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NCJ Number: 202642 Find in a Library
Title: Social Support as a Mediator of Revictimization of Low-Income African-American Women
Journal: Violence and Victims  Volume:18  Issue:4  Dated:August 2003  Pages:419-431
Author(s): Marnette Bender; Sarah Cook; Nadine Kaslow
Date Published: August 2003
Page Count: 13
Type: Report (Study/Research)
Format: Article
Language: English
Country: United States of America
Annotation: This article discusses the mediating role of social support in the relation between childhood maltreatment and adult intimate partner violence (IPV).
Abstract: This study explored the role of social support in the link between childhood maltreatment and IPV in a sample of low-income African-American women. The hypothesis was that social support would partially mediates the relation between childhood maltreatment and adult victimization in African-American women. Severity of childhood maltreatment was expected to positively correlate with severity of adult IPV, which was expected to occur through lowered levels of perceived social support. The sample was drawn from a study of suicidal behavior and consisted of 362 African-American women that sought services at a large, urban, public hospital in Atlanta, GA. Instruments used in the study were the Index of Spouse Abuse, the Childhood Trauma Questionnaire Short Form, and the Perceived Social Support Scale. The study supported the clinical belief that childhood maltreatment was associated with adult IPV. The more severe a woman’s childhood maltreatment history, the more severe the IPV she may experience in her adult relationships. All individual forms of childhood maltreatment significantly predicted adult IPV. Childhood physical and sexual abuse best predicted adult physical IPV, (which included both physical and sexual acts). Childhood emotional abuse was the best predictor of adult nonphysical IPV. The type of maltreatment experienced in childhood may be related to the type of abuse experienced in adult relationships. There appears to be a link between childhood maltreatment and adult intimate partner victimization. While this link is small, it occurs through lowered levels of social support. The more severe a woman’s history of childhood maltreatment, the less likely she may be to perceive that she has social support. The less perceived social support a woman has, the more severe adult IPV she experiences. Lack of social support may lead a woman to believe that she has fewer options for other intimate relationships. These findings highlight the need for professionals that work with women to be aware of the types of childhood maltreatment and IPV that their clients have experienced. 3 tables, 34 references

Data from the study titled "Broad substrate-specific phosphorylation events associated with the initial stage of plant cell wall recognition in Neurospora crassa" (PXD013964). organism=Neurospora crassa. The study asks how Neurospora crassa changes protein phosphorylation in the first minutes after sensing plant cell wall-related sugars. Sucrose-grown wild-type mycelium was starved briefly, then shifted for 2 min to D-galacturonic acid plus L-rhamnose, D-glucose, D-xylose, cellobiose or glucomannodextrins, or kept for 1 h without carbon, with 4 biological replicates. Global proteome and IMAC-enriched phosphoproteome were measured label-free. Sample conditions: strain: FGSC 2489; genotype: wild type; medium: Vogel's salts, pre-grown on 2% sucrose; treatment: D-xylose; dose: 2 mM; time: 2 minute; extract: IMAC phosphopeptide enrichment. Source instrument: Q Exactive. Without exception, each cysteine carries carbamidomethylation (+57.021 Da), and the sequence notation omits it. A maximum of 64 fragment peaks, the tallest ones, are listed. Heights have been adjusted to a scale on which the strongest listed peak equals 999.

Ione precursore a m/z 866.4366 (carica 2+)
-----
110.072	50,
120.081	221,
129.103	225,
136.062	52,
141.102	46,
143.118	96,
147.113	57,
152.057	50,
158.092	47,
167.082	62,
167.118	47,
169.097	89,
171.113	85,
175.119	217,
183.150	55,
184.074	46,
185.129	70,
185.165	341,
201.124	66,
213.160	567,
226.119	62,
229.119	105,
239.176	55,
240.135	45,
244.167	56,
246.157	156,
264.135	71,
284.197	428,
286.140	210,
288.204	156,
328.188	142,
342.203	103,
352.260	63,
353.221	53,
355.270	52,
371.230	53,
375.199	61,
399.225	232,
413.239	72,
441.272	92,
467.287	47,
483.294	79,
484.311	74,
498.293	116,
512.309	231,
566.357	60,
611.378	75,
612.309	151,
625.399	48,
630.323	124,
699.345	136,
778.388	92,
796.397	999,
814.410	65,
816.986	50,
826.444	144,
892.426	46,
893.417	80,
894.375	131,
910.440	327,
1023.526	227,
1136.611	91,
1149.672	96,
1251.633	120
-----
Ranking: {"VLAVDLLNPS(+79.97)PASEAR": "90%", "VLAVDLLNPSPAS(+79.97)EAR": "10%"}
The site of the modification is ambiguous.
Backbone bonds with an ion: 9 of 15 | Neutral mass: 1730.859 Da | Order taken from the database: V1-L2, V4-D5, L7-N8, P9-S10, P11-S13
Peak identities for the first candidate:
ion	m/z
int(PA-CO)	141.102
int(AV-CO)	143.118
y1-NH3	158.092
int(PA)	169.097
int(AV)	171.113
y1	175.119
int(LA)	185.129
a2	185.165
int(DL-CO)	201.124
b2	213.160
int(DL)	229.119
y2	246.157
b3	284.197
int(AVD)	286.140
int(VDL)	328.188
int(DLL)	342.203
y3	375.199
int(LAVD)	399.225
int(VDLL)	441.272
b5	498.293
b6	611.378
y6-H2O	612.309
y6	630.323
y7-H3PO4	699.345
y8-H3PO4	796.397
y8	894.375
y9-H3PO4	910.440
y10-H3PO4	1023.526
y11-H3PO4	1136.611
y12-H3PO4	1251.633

Main Term(s): Abused women; Child abuse
Index Term(s): Domestic assault; Family offenses; Female victims; Interpersonal relations; Long term health effects of child abuse; Psychological victimization effects
To cite this abstract, use the following link:
http://www.ncjrs.gov/App/publications/abstract.aspx?ID=202642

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